It isn’t long before Mully finds out that there are two people who’ve been sleeping in the back seat of the car: an attorney named Joy (played by Colman) and her newborn daughter Robin. Joy is startled out of her sleep and finds out that a runaway boy is driving the taxi. Joy doesn’t do the right thing and get out of the car that’s being illegally driven by a child, because there would be no “Joyride” movie if an attorney like Robin acted like a responsible adult. Instead, Robin makes a deal with Mully: She won’t turn him in to authorities if Mully drives her to the airport.

As so begins a tedious and ridiculous road trip, where Mully and Joy steal more cars, to throw the authorities and Mully’s father James off of their track. Predictably, there are many distractions and detours on the way to the airport, along with plenty of bickering from this unlikely pair getting to know each other. Mully doesn’t do all of the driving. Joy does some of the driving in places where there might be garda check points or other places where a 12-year-old boy driving a car would be easily noticed.

Joy wants to go to the airport because she’s taking a trip to the home where she plans to give up Robin for adoption. At first Joy won’t tell Mully who is adopting Robin, but eventually Joy reveals that a younger relative of Joy’s named Mags (played by Aisling O’Sullivan) has agreed to take the baby, because Joy doesn’t want to raise this child. Joy explains that the pregnancy was unplanned, the baby’s father is someone Joy barely knows, and Joy was surprised that she got pregnant at her age.

Mully is puzzled over why Joy would want to give up her child for someone else to raise. Joy get defensive and goes on this rant: “Because I don’t like kids, and Mags does! People give away babies all the time—to Romanian orphanages, to child trafficker, to Chinese gymnastics academies. I’m giving mine to a loving home. Stone me.”

Joy adds, “Look, more women should take my lead, instead of dragging up kids they never wanted. They should be selfless enough to give them away to women who eat, sleep and dream babies. There’s enough of them out there.”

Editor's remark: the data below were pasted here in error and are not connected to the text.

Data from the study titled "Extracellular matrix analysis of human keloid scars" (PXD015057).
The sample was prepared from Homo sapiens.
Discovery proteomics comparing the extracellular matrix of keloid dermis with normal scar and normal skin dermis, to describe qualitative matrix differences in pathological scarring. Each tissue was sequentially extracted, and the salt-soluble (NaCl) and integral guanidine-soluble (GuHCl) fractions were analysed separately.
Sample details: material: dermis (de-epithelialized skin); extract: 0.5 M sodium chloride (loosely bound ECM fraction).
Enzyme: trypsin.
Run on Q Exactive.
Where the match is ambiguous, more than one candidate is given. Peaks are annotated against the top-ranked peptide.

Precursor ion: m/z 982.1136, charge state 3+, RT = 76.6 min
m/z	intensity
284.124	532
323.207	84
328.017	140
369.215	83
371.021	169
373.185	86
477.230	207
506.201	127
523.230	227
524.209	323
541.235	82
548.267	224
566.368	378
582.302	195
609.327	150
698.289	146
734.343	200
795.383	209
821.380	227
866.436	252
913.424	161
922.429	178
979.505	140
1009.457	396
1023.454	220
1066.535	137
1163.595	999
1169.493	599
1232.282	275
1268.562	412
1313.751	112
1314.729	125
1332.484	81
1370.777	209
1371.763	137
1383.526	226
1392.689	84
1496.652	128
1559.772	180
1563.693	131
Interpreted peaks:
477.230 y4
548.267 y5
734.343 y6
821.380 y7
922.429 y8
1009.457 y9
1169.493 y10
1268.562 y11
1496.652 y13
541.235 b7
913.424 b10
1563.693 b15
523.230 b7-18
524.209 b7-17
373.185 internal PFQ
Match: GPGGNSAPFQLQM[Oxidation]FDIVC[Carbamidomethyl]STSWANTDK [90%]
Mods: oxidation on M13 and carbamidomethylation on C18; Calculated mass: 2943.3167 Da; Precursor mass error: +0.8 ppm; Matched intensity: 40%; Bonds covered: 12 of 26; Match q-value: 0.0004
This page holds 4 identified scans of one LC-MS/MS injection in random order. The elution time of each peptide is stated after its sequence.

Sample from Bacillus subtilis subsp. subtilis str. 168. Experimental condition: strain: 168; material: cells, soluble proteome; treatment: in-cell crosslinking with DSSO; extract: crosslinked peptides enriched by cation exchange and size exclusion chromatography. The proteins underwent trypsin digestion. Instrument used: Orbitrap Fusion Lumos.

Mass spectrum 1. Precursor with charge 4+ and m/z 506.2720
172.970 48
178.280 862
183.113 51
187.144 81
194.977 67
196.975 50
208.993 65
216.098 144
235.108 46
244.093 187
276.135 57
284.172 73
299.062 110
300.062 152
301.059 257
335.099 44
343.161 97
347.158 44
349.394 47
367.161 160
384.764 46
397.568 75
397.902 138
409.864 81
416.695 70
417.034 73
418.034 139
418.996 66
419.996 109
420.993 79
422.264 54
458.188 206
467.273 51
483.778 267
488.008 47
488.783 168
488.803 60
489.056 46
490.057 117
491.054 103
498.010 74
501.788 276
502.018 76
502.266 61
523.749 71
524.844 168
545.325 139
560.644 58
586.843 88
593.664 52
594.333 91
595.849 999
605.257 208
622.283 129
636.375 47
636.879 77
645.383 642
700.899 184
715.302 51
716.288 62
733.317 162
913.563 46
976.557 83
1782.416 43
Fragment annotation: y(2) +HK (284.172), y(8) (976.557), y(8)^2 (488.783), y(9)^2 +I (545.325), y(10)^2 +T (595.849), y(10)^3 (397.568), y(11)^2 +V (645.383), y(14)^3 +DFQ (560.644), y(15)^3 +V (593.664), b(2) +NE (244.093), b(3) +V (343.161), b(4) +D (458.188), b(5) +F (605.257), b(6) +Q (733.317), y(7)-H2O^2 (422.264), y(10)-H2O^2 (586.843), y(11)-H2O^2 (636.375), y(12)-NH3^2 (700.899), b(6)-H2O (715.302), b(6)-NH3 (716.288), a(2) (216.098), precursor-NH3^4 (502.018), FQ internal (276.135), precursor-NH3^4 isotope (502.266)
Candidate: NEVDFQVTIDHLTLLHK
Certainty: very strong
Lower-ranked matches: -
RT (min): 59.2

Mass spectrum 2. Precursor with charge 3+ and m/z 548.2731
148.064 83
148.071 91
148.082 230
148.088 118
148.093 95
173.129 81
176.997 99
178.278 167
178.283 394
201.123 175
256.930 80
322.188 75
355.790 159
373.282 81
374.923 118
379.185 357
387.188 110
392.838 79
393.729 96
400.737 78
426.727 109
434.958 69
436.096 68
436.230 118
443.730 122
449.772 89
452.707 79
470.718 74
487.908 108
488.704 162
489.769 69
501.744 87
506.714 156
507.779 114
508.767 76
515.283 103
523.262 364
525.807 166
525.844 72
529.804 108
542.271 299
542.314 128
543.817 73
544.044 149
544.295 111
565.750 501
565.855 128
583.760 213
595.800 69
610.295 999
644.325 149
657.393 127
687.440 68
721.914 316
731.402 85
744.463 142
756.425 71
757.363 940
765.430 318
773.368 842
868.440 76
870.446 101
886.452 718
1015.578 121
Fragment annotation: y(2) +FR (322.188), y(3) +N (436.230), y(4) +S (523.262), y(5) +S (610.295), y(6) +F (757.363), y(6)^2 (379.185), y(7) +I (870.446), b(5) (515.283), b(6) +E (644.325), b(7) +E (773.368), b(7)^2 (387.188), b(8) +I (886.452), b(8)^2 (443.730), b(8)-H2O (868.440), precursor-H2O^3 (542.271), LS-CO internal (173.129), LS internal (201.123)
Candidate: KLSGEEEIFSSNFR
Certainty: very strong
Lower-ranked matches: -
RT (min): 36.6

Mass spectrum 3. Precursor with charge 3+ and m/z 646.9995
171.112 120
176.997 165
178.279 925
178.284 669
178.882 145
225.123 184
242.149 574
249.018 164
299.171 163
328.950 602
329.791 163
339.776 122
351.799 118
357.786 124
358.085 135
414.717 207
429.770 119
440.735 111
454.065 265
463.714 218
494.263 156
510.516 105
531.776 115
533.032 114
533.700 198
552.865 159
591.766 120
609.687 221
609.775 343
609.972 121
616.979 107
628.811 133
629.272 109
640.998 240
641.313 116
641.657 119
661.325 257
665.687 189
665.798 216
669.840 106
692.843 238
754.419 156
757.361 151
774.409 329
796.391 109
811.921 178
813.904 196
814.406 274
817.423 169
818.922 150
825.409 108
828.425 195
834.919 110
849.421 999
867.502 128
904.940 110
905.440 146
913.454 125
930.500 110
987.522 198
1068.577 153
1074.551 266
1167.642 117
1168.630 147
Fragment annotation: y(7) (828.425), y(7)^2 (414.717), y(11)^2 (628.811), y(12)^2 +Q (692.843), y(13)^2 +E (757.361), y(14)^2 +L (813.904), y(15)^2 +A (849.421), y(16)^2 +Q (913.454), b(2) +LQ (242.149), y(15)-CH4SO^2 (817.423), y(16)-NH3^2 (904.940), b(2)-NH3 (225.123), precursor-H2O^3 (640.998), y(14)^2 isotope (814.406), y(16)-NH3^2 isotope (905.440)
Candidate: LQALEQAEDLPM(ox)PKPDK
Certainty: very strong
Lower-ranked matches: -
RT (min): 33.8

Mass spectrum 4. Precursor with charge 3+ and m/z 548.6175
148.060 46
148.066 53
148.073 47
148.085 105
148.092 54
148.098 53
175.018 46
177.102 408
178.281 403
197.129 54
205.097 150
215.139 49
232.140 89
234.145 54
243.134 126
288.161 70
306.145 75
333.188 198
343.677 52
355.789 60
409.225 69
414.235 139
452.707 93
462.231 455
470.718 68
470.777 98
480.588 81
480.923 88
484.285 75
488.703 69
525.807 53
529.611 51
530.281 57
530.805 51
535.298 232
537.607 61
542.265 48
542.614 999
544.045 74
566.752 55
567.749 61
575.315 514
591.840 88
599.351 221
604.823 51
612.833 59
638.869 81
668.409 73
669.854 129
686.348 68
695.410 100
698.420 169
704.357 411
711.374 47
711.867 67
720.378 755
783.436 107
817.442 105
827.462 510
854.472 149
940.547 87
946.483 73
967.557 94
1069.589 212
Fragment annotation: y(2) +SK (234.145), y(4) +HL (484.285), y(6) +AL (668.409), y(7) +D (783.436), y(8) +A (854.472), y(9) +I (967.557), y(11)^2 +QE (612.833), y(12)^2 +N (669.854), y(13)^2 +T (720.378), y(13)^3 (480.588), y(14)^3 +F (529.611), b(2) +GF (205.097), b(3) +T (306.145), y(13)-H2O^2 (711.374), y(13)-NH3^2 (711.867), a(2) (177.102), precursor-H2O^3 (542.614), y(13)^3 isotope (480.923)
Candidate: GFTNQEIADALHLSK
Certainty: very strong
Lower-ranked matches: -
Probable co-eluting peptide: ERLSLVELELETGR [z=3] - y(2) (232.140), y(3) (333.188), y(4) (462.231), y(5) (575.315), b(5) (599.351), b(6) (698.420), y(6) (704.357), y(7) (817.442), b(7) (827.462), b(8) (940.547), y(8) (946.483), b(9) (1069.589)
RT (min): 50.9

The problem with this fake feminist speech in “Joyride” is that the movie is filled with numerous scenarios where Joy has to be taught how to be a decent human being by a 12-year-old boy. The movie’s messaging is obvious: “Look at what happens when a boy who wants a mother unexpectedly finds a woman who doesn’t want her child. The boy has more emotional intelligence than this bitter woman, so he’s going to teach her some life lessons about opening her heart.”

Not surprisingly, Joy has a backstory that’s supposed to explain why she’s rude and prickly to almost everyone she meets. Yes, it’s another “blame it on the childhood” movie, where there are flashbacks to Joy’s negative childhood experiences with a cruel mother who appears to be mentally ill. Kate Brick plays a young Joy in these flashbacks.

There’s nothing inherently wrong with the performances in the movie, although Colman looks like she regrets every minute that she signed up for this treacly mess. The major problems are with the screenplay and direction of “Joyride,” which wants to give a misguided sitcom treatment to some heavy issues. By the time the movie comes to its predictable and very corny end, viewers will feel like this “Joyride” was nothing but a trip to time-wasting absurdity.

Magnolia Pictures released “Joyride” in select U.S. cinemas, on digital and VOD on December 23, 2022. The movie was released in Ireland and the United Kingdom on July 29, 2022.